enidblytonbio.co.uk


HOW ENID BLYTON'S POEMS
 HAPPENED TO BE FEATURED AT A WORLD PREMIERE IN BECKENHAM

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One fine day in March, 2013 residents from all over London were flocking to the St George’s Church in High Street, Beckenham, located in the London Borough of Bromley, England. They were going there to witness the World Premiere – the first public performance – of three songs, two of which were based on poems by Enid Blyton, and the other, on a poem by one Maud Dyrenfurth.
The person who’s responsible for bringing them together for this auspicious occasion is Cliff W
atkins, a historian from the Beckenham Civic Society. It was he who came across the three poems while perusing several issues of the long since out of print 1917 Nash’s and Pall Mall Magazines.
In making the discovery, he must have been aware that he was not the first to do so. Barbara Stoney (1924 - 2009), Enid Blyton's official biographer, had already discovered the poems during her research and brought them to light in her remarkable book: Enid Blyton - The Biography, a book which he had already read.
However, what he was interested in was to have them set to music. To this end, he
commissioned Gordon Carr, a composer, to set them to music. Hence the world premiere at St George’s Church in Beckenham.
The two poems by Enid Blyton set to music are Have You –? and My Summer Prayer, publishe
d in the editions of March and August, 1917 respectively and the other, "I Have –" by a certain Maud Dyrenfurth, published in June, 1917.
Enid wrote the poems sometime in 1917, when she was about twenty-years-old and living in Westfield Road, Becken
ham.
During the process of setting the poems to music, it was thought that the poem: “I Have –” was also written by Enid Blyton, under the pseudonym Maud Dyrenfurth. But, in reality, Maud Dyrenfurth is the name of a female contributor to the magazine and it was she who sent in the poem "I Have –" in reply to Enid's poem: Have You –? 
So it didn't matter that one of them was not by Enid Blyton. They were all set to music anyway.
Ms Vassiliou, (pictured) a soprano, subsequently gave a splendid rendition of the three songs to the accompaniment of music by the 12 members of the Lewisham Concert Band.
Now as strange as this situation may be, it is not the first time Enid Blyton’s poems ha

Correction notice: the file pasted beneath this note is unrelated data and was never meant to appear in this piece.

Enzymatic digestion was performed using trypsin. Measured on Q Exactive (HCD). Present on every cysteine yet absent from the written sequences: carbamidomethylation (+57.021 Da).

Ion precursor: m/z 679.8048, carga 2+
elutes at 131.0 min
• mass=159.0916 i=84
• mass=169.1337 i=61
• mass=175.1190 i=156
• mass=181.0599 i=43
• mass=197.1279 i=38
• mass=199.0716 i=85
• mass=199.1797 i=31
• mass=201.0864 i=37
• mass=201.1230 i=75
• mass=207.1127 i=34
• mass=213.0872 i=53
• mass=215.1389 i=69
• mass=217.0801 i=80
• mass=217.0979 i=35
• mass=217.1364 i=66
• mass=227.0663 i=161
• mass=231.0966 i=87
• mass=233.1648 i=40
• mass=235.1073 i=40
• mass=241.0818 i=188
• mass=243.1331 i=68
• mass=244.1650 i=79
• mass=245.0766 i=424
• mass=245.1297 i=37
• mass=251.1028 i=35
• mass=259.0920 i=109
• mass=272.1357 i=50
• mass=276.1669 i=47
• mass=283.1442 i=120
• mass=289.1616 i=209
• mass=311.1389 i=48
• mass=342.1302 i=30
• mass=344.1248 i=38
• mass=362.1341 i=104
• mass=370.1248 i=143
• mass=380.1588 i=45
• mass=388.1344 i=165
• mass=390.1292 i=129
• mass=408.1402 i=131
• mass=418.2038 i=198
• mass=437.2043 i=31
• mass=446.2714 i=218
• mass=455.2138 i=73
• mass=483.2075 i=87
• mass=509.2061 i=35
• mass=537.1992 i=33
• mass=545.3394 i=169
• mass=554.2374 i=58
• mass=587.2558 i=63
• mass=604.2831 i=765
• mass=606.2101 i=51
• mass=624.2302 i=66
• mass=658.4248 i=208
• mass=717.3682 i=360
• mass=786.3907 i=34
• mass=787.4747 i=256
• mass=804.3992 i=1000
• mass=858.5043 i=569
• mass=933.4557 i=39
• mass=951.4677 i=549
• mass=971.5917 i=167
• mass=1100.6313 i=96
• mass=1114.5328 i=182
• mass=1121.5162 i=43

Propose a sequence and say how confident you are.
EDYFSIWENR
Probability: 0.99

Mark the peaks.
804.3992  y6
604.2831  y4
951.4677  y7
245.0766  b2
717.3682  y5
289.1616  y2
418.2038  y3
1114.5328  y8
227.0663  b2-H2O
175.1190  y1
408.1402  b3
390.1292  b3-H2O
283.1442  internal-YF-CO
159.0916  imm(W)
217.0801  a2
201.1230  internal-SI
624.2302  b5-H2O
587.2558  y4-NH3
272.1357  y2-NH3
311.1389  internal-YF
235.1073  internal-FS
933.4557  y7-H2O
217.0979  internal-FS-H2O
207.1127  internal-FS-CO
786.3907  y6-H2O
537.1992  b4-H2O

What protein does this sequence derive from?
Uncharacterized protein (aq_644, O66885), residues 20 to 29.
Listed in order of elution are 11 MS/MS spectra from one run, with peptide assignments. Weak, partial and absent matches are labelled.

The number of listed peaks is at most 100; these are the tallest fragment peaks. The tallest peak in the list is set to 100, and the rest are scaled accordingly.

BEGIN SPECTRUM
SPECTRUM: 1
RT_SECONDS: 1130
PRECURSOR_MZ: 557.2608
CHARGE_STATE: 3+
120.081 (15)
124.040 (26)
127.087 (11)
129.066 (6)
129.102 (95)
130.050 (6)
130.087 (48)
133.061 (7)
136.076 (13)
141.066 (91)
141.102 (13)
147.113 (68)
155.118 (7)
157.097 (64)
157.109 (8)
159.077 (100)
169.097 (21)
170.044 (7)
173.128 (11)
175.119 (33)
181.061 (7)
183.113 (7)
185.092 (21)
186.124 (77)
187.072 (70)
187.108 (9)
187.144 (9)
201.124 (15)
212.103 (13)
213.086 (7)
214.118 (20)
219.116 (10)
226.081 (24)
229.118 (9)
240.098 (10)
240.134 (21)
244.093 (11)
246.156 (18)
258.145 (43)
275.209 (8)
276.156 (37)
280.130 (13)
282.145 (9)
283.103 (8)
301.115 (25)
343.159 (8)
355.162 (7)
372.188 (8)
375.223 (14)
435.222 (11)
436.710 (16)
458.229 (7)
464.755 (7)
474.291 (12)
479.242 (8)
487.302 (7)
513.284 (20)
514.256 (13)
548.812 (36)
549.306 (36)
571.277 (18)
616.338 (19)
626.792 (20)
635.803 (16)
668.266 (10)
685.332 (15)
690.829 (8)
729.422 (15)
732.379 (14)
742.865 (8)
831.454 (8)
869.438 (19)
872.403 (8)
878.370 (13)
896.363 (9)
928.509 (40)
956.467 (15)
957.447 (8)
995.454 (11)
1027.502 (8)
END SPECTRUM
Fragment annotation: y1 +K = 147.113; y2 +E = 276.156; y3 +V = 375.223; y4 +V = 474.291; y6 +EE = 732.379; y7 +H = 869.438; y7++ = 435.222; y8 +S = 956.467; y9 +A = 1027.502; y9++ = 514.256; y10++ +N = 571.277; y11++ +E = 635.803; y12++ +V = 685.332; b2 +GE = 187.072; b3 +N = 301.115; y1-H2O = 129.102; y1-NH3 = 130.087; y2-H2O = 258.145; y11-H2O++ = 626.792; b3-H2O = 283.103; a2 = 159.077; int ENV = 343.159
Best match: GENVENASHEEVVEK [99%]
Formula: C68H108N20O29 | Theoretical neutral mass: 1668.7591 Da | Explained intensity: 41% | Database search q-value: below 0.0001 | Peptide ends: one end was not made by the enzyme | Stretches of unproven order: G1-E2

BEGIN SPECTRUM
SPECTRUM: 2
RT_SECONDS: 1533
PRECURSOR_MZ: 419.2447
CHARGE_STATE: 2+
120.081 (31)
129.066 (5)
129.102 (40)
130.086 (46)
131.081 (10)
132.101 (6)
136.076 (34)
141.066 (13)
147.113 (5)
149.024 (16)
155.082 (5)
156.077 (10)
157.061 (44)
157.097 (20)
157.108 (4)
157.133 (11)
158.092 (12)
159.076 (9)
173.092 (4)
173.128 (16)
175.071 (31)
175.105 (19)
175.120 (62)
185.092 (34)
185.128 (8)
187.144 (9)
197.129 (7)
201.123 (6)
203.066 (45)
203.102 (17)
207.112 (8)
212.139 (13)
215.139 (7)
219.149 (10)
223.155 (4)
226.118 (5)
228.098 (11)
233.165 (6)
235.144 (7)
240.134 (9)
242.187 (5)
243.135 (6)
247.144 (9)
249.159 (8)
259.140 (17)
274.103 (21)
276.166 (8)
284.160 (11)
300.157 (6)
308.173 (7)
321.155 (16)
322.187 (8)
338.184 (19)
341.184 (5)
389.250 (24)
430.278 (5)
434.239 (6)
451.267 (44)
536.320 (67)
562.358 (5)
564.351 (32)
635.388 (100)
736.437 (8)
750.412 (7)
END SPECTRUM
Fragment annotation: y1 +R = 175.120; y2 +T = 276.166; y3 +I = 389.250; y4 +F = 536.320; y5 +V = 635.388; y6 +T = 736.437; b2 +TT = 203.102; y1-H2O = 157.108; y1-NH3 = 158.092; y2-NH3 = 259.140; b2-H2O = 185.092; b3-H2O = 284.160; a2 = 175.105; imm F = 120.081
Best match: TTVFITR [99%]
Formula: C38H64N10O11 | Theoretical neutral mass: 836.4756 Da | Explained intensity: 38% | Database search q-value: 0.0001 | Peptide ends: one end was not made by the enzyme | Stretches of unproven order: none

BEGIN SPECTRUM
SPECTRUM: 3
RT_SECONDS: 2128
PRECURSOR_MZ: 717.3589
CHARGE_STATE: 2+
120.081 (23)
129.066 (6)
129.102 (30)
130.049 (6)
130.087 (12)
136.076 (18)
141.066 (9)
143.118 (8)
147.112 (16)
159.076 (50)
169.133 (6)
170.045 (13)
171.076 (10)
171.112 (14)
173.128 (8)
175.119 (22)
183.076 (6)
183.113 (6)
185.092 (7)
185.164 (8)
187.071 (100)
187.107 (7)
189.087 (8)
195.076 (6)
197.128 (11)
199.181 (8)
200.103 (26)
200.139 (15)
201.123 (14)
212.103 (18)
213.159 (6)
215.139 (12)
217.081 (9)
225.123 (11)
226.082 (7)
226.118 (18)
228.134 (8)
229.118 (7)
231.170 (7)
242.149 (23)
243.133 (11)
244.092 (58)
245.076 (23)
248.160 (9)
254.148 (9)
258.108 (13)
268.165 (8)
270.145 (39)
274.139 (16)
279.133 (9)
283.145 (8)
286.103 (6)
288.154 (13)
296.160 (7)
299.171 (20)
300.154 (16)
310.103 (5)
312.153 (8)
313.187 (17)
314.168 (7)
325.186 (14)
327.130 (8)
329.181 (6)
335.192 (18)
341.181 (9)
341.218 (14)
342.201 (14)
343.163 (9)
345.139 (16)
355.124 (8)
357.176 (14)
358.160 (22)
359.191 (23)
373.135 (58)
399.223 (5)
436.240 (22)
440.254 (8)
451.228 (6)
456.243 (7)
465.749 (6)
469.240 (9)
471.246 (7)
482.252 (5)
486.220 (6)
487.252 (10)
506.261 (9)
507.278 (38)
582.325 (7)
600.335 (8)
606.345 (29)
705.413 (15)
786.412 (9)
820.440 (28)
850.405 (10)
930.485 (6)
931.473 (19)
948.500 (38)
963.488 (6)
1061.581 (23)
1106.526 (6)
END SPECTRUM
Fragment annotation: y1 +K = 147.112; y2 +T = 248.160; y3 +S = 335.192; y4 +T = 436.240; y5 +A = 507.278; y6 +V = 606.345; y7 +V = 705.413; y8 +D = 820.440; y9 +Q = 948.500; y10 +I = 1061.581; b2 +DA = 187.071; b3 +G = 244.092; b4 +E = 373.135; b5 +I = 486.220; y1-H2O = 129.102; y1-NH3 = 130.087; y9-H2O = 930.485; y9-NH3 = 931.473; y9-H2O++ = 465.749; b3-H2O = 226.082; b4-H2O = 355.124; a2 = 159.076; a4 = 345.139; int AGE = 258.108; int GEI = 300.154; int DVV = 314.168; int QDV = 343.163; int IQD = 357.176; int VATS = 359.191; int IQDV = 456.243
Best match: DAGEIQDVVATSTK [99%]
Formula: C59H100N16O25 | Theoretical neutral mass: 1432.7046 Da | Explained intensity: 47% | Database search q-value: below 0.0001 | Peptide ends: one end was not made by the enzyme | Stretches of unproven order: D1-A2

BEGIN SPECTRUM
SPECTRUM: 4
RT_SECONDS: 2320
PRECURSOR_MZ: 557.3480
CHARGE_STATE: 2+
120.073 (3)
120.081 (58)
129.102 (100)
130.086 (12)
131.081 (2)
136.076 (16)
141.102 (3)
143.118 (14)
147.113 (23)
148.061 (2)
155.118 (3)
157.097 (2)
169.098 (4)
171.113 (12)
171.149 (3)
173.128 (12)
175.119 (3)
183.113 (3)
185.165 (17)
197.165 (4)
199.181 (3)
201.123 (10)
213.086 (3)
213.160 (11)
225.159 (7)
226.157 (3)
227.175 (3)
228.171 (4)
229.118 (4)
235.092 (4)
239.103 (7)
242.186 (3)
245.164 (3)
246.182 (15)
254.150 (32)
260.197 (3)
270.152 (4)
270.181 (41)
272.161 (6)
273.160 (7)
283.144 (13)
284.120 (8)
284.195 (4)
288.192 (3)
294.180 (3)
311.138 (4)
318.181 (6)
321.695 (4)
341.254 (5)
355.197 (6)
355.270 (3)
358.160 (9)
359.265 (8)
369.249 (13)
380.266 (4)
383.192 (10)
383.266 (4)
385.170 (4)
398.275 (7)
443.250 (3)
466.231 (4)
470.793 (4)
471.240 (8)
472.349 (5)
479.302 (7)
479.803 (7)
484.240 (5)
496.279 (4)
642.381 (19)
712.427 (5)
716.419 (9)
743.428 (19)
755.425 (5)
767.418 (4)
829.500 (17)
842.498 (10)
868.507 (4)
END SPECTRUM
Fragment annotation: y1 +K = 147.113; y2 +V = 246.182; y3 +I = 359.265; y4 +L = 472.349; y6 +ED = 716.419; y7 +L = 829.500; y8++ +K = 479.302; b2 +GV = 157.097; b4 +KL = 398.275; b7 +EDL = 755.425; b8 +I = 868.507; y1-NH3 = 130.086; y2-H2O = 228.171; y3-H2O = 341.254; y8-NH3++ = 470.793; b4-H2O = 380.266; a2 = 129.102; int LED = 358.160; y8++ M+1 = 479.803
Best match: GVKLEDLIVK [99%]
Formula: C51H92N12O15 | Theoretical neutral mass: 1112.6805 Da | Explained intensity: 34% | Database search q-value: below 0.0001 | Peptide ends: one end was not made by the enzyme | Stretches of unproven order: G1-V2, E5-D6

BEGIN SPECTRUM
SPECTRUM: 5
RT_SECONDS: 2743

ve been set to music. When you read chapter Six, Enid The Prolific Songwriter in my book: Enid Blyton – The Untold Story, you’ll be surprised to find that from time to time Enid commissioned composers such as Sydney Twinn, Alec Rowley and Cecil Sharman to set some of her poems to music.
She even selected
ten poems from the twenty-eight poems in her first poetry book: Child Whispers, first published by J Saville & Co Ltd in 1922, and commissioned Sydney Twinn to set them to music. They were subsequently published in 1924 by J. Saville & Co Ltd in a songbook with the title: Ten Songs from Child Whispers (see title page illustration on the left).
You’ll also find in the Appendices of this chapter a table of songs that are based on her poems, along with five other tables showing  songs she has written in different categories. 
Finally, if you would like to see the three delightful poems published in this website please click this link: Poetry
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NOTE: This story is drawn from Robert Fisk's short article with the caption: Enid Blyton's Poems Enjoyed at World Premiere in Beckenham, that was published in the News Shopper.co.uk website Tuesday, March 19th, 2013. To read the article and to see a photo of Cliff Watson with composer Gordon Carr, please leave this website  and type into the search box of any web browser - Google, Bing, Internet Explorer etc - the following words: www.newsshopper.co.uk and enid blyton's poems. Here you can also see a one minute video, with advertisements, of the Lewisham Concert Band in action as Ms Vassiliou gives a rendition of  one of the songs: "I Have -"
[Permission to reproduce the photo of Ms Marie Vassiliou performing one of the songs is pending.]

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